### swap using XOR

In one of my previous posts I described a few ways of swapping two numbers using xor operation in a sinlge line. The discussion is not correct or rather incomplete in the sense that the algorithm needs to be guarded by an if condition. The algorithm that exercises proper care of sequence points is as below:

swap (int &a, int &b) {
if (&a != &b) {
a ^= b;
b ^= a;
a ^= b;
} }

It is crutial that the two number must not be located at the same address. The two numbers must have different identities. The algorithm works even though the values are the same.

### Multi-dimensional arrays in C++11

What new can be said about multi-dimensional arrays in C++? As it turns out, quite a bit! With the advent of C++11, we get new standard library class std::array. We also get new language features, such as template aliases and variadic templates. So I'll talk about interesting ways in which they come together.

It all started with a simple question of how to define a multi-dimensional std::array. It is a great example of deceptively simple things. Are the following the two arrays identical except that one is native and the other one is std::array?

int native[3][4];
std::array<std::array<int, 3>, 4> arr;

No! They are not. In fact, arr is more like an int[4][3]. Note the difference in the array subscripts. The native array is an array of 3 elements where every element is itself an array of 4 integers. 3 rows and 4 columns. If you want a std::array with the same layout, what you really need is:

std::array<std::array<int, 4>, 3> arr;

That's quite annoying for two r…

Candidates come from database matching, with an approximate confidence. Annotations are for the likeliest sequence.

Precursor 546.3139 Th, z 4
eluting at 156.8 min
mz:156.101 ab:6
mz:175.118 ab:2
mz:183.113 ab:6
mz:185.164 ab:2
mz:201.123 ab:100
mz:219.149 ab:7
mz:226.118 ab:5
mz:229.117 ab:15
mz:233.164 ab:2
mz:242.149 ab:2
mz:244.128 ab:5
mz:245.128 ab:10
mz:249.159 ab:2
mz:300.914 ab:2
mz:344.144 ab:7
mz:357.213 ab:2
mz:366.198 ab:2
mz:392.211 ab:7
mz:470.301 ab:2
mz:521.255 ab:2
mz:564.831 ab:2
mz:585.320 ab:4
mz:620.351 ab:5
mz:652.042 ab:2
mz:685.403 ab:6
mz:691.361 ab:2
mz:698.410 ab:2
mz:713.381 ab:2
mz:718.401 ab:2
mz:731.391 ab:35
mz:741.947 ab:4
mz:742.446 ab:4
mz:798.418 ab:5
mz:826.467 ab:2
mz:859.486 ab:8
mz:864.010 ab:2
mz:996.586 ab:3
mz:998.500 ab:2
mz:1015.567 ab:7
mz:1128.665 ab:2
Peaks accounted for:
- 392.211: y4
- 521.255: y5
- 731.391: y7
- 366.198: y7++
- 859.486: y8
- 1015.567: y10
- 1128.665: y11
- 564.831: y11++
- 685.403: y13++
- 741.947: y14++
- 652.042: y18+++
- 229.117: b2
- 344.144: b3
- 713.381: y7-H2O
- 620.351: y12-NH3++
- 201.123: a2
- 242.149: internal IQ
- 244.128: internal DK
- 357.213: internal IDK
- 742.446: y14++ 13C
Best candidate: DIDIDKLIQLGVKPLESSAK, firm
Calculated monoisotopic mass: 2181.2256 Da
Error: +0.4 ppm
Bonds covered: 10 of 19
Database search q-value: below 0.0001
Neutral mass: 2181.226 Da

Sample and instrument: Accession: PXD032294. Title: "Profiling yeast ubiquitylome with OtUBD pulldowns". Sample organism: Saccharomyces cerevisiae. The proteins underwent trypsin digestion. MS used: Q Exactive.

### Inheritance vs std::variant

C++17 added std::variant and std::visit in its repertoire. They are worth a close examination. I've been wondering about whether they are always better than inheritance for modeling sum-types (fancy name for discriminated unions) and if not, under what circumstances they are not. We'll compare the two approaches in this blog post. So here it goes.

Inheritancestd::variantNeed not know all the derived types upfront (open-world assumption)Must know all the cases upfront (closed-world assumption)Dynamic Allocation (usually)No dynamic allocationIntrusive (must inherit from the base class)Non-intrusive (third-party classes can participate)Reference semantics (think how you copy a vector of pointers to base class?)Value semantics (copying is trivial)Algorithm scattered into classesAlgorithm in one placeLanguage supported (Clear errors if pure-virtual is not implemented)Library supported (poor error messages)Creates a first-class abstractionIt’s just a containerKeeps fluent interfaces…

### Covariance and Contravariance in C++ Standard Library

Covariance and Contravariance are concepts that come up often as you go deeper into generic programming. While designing a language that supports parametric polymorphism (e.g., templates in C++, generics in Java, C#), the language designer has a choice between Invariance, Covariance, and Contravariance when dealing with generic types. C++'s choice is "invariance". Let's look at an example.
struct Vehicle {}; struct Car : Vehicle {}; std::vector<Vehicle *> vehicles; std::vector<Car *> cars; vehicles = cars; // Does not compile The above program does not compile because C++ templates are invariant. Of course, each time a C++ template is instantiated, the compiler creates a brand new type that uniquely represents that instantiation. Any other type to the same template creates another unique type that has nothing to do with the earlier one. Any two unrelated user-defined types in C++ can't be assigned to each-other by default. You have to provide a c…